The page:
Pete Seeger was born into an old New England family in 1919. His ancestors settled in America in the 1700’s.
Mr. Seeger graduated from Avon Old Farms prep school in Connecticut, and enrolled in Harvard College. But his interest in music grew to intense, his grades faltered, and he dropped out in 1938.
Harvard’s loss was our gain, however. Mr. Seeger co-wrote classic songs such as “Where Have All The Flowers Gone”, “If I Had A Hammer”, and “Turn, Turn, Turn”. In the 1950’s and 60’s when civil rights and anti-war sentiment were at a fever pitch, these, along with his rendition of “We Shall Overcome”, were the anthems of activists and the bane of the establishment.
At one point during this era, Mr. Seeger was banned from performing on network television in the United States due to his progressive political views. He took it in stride and began touring the country, singing to young children in public schools and talking to them about the environment, racial equality, and peace. Chalk one up for Mr. Seeger.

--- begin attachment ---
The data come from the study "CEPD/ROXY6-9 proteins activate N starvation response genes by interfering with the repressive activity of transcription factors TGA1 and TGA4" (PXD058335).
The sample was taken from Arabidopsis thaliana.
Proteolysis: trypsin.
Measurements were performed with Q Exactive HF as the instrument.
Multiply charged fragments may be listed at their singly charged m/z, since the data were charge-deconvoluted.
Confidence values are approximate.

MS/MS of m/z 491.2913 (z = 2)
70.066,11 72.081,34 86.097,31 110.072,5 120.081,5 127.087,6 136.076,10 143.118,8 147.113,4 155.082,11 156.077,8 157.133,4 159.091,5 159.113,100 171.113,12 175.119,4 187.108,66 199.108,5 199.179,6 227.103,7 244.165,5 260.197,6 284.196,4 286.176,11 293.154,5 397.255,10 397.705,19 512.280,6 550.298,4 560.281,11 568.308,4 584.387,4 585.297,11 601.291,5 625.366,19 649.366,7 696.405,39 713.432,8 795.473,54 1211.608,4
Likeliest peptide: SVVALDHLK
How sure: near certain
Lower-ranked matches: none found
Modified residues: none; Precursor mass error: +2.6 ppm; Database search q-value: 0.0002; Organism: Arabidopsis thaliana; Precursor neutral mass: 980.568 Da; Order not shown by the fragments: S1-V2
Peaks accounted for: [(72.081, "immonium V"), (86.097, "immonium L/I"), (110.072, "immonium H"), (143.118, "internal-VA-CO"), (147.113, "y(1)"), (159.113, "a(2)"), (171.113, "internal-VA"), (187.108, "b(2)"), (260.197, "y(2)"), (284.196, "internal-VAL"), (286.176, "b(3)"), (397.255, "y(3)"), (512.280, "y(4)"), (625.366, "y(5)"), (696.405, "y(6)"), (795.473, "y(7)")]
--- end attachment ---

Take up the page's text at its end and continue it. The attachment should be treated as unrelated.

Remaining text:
His songs have been recorded by dozens of artists throughout the years, most likely sending hundreds of thousands of dollars in royalties his way. Still, he and his wife lived in a log cabin near Beacon, New York, all of their married life. Most of the photos of him show him wearing a chambray shirt, jeans, and a baseball cap.
Much of his time and money go to the Hudson River Sloop Clearwater, a nonprofit environmental organization he founded in 1966.
He has many fans and friends in the music world. To celebrate his 90th birthday in 2009, Bruce Springsteen, Dave Matthews, John Mellencamp, Ani DiFranco and many others performed at a benefit concert in Madison Square Garden in New York.
In 2011, at the age of 92, he marched with Occupy Wall Street in New York City. At the end of the march to Columbus Circle, he performed for thousands of protesters.
His five-string banjo, which he’s played for decades, bears this inscription on its face: “This machine surrounds hate and forces it to surrender.”
Quite a motto. Quite a man.
Mr. Seeger’s wife, Toshi-Aline, died on July 9 of this year. They had been married since 1943. Our thoughts and prayers are with Mr. Seeger and his family.